The History of Bantu Knots

Rihanna

[Detangling Our Roots] Stop the co-opt. In this EBONY.com series exploring Black hair origins, we trace Bantu knots to the Zulu tribes of Southern Africa

If there was ever a contest for the family who has crossed the line between cultural appreciation and appropriation one too many times, the Kardashian-Jenner clan would likely finish in first place.

The cultural appropriation of Black hair, features, music, fashion, etc. has become so common that most of us are no longer fazed when the latest white celebrity misses the memo and suddenly finds themselves at the center of scrutiny.

Khloe Kardashian was schooled by Black Twitter a few months ago when she shared a photo of herself wearing Bantu knots with a caption that read: “Bantu babe.” After getting dragged online, Khloe deleted the photo, uploaded a slightly different one, and re-captioned it with, “I like this one better.” But, needless to say, the Internet never forgets. More recently, Black Twitter was reminded how much they disliked Khloe’s Bantu knots when they appeared in a recent episode of Keeping Up with the Kardashians.

Need another example of cultural appropriation gone wrong?

Back in January, Valentino was criticized when predominately white models were spotted wearing Bantu knots in the designer’s pre-fall 2016 lookbook. Marc Jacobs is still trying to live down spring of 2015 when he sent his models down the runway wearing Bantu knots. To make the situation worse, the folks at Mane Addicts apparently had never heard of Bantu knots because they published (and later deleted) a tutorial titled, “How-To: Twisted Mini Buns Inspired by Marc Jacobs SS15 Show.”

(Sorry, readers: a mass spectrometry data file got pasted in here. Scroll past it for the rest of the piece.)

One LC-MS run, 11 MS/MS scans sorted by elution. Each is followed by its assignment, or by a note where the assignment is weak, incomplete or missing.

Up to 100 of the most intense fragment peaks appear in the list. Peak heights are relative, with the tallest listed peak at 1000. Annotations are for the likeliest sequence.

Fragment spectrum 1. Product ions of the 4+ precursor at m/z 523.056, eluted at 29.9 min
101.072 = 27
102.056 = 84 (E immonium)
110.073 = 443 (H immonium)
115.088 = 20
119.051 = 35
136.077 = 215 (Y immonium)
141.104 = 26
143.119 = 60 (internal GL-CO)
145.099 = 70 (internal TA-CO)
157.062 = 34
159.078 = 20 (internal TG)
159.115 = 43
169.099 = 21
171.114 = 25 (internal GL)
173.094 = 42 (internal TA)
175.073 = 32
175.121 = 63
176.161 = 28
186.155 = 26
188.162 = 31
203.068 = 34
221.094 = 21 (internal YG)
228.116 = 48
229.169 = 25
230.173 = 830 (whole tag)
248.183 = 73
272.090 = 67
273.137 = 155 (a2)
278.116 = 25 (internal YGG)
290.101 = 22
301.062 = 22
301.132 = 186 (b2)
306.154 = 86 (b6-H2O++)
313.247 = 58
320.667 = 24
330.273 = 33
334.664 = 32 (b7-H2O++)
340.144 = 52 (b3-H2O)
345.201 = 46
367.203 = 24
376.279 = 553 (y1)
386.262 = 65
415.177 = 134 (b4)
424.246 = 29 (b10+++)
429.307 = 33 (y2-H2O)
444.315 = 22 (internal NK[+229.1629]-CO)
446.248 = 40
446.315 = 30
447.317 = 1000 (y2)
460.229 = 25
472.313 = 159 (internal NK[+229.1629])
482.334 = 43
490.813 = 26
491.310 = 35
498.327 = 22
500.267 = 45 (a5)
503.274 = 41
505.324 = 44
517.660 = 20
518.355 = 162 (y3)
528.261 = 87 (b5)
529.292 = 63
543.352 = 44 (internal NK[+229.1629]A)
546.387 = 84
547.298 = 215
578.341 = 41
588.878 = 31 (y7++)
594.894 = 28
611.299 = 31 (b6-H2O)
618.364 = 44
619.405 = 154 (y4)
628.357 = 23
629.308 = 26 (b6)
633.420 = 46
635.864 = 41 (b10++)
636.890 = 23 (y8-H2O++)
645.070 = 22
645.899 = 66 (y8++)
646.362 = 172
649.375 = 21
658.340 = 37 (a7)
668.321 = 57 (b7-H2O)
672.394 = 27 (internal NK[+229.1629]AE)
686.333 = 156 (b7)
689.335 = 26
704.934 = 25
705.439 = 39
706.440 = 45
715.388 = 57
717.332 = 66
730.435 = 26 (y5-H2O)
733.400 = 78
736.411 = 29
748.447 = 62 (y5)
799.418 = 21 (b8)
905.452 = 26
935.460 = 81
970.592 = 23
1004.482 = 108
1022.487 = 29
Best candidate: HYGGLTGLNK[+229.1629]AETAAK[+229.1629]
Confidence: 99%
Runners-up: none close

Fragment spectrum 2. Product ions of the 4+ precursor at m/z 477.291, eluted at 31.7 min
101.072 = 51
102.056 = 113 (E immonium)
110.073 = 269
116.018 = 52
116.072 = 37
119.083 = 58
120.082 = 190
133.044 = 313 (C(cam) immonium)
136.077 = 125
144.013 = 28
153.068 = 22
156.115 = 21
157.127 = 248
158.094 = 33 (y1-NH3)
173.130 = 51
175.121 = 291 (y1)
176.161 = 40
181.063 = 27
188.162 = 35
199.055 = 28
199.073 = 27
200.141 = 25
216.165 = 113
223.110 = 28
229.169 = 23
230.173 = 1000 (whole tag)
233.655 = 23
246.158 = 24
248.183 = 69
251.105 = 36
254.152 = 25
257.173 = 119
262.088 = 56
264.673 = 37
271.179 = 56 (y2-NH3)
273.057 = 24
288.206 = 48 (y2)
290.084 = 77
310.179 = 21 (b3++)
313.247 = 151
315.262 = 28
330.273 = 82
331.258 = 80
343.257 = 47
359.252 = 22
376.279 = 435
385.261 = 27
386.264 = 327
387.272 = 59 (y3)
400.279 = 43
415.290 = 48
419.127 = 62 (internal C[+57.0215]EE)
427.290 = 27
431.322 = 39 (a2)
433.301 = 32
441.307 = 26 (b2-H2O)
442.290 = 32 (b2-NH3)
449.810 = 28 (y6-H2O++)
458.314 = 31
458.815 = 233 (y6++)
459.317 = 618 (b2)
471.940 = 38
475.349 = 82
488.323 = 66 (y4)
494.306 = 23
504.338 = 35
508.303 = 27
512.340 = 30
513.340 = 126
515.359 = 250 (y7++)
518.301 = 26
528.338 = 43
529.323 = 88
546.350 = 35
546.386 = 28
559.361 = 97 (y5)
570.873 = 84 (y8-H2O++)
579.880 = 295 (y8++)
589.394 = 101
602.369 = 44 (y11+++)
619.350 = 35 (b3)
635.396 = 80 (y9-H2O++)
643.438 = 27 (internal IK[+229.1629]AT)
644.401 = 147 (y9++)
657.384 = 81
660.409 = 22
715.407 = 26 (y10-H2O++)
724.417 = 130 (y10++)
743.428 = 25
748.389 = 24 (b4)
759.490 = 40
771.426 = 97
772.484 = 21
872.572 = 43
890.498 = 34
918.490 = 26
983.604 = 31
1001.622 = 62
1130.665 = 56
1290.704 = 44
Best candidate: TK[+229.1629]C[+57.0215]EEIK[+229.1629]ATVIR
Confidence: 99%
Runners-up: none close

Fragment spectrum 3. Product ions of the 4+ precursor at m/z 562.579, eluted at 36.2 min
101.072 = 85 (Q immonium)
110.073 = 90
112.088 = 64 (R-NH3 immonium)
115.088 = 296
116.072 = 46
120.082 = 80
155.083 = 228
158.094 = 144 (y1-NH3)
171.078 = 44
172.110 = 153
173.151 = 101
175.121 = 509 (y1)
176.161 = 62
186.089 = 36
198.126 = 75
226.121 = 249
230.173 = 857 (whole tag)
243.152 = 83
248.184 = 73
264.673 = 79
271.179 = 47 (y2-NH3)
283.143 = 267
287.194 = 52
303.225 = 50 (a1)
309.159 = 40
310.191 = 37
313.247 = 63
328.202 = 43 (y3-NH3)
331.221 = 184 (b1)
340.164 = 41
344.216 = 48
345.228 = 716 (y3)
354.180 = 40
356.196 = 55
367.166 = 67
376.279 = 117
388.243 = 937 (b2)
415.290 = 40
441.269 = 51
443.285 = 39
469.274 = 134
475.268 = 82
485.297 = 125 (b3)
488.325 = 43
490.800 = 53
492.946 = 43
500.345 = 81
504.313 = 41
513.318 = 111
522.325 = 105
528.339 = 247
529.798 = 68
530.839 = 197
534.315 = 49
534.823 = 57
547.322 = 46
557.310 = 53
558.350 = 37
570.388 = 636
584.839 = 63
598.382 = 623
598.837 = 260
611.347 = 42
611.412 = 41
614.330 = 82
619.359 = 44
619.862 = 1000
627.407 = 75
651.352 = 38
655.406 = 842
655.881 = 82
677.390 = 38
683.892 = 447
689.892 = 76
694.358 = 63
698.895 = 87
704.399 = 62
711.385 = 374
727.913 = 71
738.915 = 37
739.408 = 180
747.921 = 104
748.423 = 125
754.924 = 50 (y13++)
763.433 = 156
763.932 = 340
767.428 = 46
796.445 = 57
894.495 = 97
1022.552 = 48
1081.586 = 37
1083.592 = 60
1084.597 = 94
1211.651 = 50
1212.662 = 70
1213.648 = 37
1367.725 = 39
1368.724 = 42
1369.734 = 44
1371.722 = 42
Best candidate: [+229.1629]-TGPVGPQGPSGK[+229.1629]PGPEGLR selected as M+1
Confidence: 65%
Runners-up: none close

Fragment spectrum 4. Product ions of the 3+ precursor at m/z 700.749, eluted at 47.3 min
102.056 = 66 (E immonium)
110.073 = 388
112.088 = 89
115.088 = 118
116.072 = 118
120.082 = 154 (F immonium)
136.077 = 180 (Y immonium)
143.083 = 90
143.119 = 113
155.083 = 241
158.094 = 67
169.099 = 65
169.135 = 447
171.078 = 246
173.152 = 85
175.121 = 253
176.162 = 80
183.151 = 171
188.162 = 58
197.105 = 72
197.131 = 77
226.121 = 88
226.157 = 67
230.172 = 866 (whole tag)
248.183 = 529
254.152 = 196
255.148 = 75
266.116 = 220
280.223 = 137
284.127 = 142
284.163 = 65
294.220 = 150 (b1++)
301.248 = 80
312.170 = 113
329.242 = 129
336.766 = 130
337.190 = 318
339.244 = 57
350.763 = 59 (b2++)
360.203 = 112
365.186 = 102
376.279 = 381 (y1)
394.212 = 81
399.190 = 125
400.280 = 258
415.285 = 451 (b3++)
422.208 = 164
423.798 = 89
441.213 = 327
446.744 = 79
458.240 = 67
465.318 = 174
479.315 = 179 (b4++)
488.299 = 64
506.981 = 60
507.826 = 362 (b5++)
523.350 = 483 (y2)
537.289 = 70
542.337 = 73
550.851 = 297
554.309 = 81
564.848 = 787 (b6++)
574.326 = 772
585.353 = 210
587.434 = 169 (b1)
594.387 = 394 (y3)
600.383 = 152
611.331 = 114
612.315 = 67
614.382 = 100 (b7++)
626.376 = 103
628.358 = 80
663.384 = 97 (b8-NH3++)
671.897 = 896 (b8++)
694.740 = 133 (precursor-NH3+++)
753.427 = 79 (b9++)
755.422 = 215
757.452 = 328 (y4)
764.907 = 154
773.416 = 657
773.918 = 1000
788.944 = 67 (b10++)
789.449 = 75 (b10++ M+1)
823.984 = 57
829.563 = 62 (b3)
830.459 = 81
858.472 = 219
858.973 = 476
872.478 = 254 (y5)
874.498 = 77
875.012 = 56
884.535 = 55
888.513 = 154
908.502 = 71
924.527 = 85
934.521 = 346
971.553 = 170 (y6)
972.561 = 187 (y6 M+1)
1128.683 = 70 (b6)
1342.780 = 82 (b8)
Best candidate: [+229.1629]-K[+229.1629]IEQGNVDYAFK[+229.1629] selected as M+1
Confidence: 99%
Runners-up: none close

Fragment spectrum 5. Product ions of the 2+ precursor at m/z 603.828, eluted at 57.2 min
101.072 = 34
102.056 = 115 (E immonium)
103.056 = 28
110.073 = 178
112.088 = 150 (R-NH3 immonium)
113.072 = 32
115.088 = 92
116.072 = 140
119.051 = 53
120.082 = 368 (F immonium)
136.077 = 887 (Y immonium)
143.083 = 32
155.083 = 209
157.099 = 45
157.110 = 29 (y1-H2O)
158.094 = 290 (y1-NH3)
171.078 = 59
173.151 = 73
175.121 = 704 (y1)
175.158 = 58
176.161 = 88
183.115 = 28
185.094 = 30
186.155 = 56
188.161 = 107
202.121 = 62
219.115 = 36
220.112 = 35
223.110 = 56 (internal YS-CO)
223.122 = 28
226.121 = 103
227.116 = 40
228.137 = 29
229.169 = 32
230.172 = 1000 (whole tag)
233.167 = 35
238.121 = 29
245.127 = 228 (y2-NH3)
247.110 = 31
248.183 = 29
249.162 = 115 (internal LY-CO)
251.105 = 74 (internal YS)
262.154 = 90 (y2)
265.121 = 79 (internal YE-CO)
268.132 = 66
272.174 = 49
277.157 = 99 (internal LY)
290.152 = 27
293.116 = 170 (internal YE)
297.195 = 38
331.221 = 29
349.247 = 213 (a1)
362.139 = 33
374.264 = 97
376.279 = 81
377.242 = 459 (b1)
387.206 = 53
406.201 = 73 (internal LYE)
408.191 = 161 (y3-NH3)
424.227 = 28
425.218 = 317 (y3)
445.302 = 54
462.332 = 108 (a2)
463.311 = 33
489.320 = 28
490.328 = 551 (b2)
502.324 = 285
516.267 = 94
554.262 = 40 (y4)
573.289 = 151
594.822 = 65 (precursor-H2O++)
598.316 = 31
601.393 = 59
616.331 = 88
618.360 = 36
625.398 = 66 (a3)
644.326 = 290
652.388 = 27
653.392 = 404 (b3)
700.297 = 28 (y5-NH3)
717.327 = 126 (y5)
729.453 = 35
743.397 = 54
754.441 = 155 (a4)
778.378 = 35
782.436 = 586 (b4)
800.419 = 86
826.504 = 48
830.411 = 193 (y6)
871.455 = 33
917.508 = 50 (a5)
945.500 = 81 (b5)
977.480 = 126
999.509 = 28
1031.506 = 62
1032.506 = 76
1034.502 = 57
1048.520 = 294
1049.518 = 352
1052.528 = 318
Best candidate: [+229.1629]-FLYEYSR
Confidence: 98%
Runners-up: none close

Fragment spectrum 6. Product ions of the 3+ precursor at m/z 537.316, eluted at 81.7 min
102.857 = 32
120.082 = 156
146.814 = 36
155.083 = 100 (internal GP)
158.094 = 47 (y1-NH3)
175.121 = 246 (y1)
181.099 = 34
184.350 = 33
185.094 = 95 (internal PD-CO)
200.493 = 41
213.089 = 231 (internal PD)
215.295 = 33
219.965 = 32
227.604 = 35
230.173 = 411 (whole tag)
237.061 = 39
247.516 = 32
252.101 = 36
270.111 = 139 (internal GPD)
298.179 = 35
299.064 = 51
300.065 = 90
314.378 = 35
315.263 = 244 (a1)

The popular beauty blog attributed the hairstyle to Jacobs’ SS15 show hairstylist, Guido Palau—who also styled the models’ hair for Valentino’s pre-fall 2016 lookbook. They took it one step further when they referred to Bantu knots as “twisted mini buns.” This was problematic because the name of the hairstyle is Bantu knots, and they’ve been worn by Black women for centuries. In other words, they’re nothing new, but by now we all get how columbusing works.

“Cultural appropriation by definition means norms that are valued by one culture being absorbed and claimed by the dominant culture,” says Banke Awopetu-McCullough, professor of developmental reading and writing at Monroe Community College in Rochester, NY, who also holds a bachelor’s degree in African-American studies from the University of Virginia.

“In regards to hair, cultural appropriation is particularly offensive because Black women have to fight for our natural beauty to be featured and valued,” Awopetu-McCullough continues. “When white women rock our styles without at least giving credit, it’s another example of the ways Black women are marginalized.”

Bantu knots made a comeback in recent years with celebrities such as Mel B. a.k.a. Scary Spice, Jada Pinkett-Smith, Rihanna, Blac Chyna, and Teyana Taylor stunning the masses. These women and plenty of others slayed Bantu knots, helping to bring them to the forefront. However, the hairstyle can be traced as far back to at least 1898.

Read more of my latest piece for EBONY.com [here]. 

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